Fully automatic, retrospective enhancement of real-time acquired cardiac cine MR images using image-based navigators and respiratory motion-corrected averaging

Peter Kellman, Christophe Chefd'hotel, Christine H. Lorenz, Christine Mancini, Andrew E. Arai, Elliot R. McVeigh

Research output: Contribution to journalArticlepeer-review

Abstract

Real-time imaging may be clinically important in patients with congestive heart failure, arrhythmias, or in pediatric cases. However, real-time imaging typically has compromised spatial and temporal resolution compared with gated, segmented studies. To combine the best features of both types of imaging, a new method is proposed that uses parallel imaging to improve temporal resolution of real-time acquired images at the expense of signal-to-noise ratio (SNR), but then produces an SNR-enhanced cine by means of respiratory motion-corrected averaging of images acquired in real-time over multiple heart-beats while free-breathing. The retrospective processing based on image-based navigators and nonrigid image registration is fully automated. The proposed method was compared with conventional cine images in 21 subjects. The resultant image quality for the proposed method (3.9 ± 0.44) was comparable to the conventional cine (4.2 ± 0.99) on a 5-point scale (P = not significant [n.s.]). The conventional method exhibited degraded image quality in cases of arrhythmias whereas the proposed method had uniformly good quality. Motion-corrected averaging of real-time acquired cardiac images provides a means of attaining high-quality cine images with many of the benefits of real-time imaging, such as free-breathing acquisition and tolerance to arrhythmias.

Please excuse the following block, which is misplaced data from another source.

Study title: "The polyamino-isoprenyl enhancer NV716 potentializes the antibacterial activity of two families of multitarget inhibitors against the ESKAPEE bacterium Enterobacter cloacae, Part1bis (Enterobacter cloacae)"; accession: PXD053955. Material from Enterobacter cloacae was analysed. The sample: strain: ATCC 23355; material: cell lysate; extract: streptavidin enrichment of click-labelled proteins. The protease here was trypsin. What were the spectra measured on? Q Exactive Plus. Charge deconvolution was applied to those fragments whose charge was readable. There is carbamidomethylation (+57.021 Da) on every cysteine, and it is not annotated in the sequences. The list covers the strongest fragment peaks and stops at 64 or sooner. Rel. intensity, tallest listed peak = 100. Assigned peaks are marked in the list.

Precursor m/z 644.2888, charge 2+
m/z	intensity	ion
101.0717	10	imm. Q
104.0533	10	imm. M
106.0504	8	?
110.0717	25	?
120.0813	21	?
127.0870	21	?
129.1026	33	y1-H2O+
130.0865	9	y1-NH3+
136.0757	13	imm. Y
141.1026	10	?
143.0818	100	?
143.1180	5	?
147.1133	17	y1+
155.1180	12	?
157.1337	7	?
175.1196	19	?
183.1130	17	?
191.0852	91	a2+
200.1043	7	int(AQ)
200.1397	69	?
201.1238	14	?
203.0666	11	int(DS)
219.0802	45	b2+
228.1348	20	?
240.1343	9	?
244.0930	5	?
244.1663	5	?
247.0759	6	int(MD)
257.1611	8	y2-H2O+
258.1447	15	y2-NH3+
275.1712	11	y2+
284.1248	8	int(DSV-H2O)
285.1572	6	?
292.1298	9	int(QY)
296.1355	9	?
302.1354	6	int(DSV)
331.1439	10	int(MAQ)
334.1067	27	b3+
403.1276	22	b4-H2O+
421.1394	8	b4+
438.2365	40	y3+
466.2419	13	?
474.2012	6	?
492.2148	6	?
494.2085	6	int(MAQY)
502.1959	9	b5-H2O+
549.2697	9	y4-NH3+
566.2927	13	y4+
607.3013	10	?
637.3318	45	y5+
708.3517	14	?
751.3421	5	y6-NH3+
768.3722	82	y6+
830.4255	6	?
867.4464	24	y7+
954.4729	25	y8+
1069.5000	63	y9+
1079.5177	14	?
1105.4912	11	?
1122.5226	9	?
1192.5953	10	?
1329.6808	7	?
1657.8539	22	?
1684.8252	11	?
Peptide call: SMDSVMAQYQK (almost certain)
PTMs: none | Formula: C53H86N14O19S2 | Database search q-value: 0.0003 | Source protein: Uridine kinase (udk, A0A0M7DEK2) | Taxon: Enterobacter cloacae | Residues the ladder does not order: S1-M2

Original languageEnglish (US)
Pages (from-to)771-778
Number of pages8
JournalMagnetic Resonance in Medicine
Volume59
Issue number4
DOIs
StatePublished - Apr 2008

Keywords

  • Heart
  • Motion correction
  • MRI
  • Myocardial function
  • Navigator
  • Nonrigid
  • Parallel MRI
  • Real-time
  • Regional wall motion
  • SENSE

ASJC Scopus subject areas

  • Radiology Nuclear Medicine and imaging
  • Radiological and Ultrasound Technology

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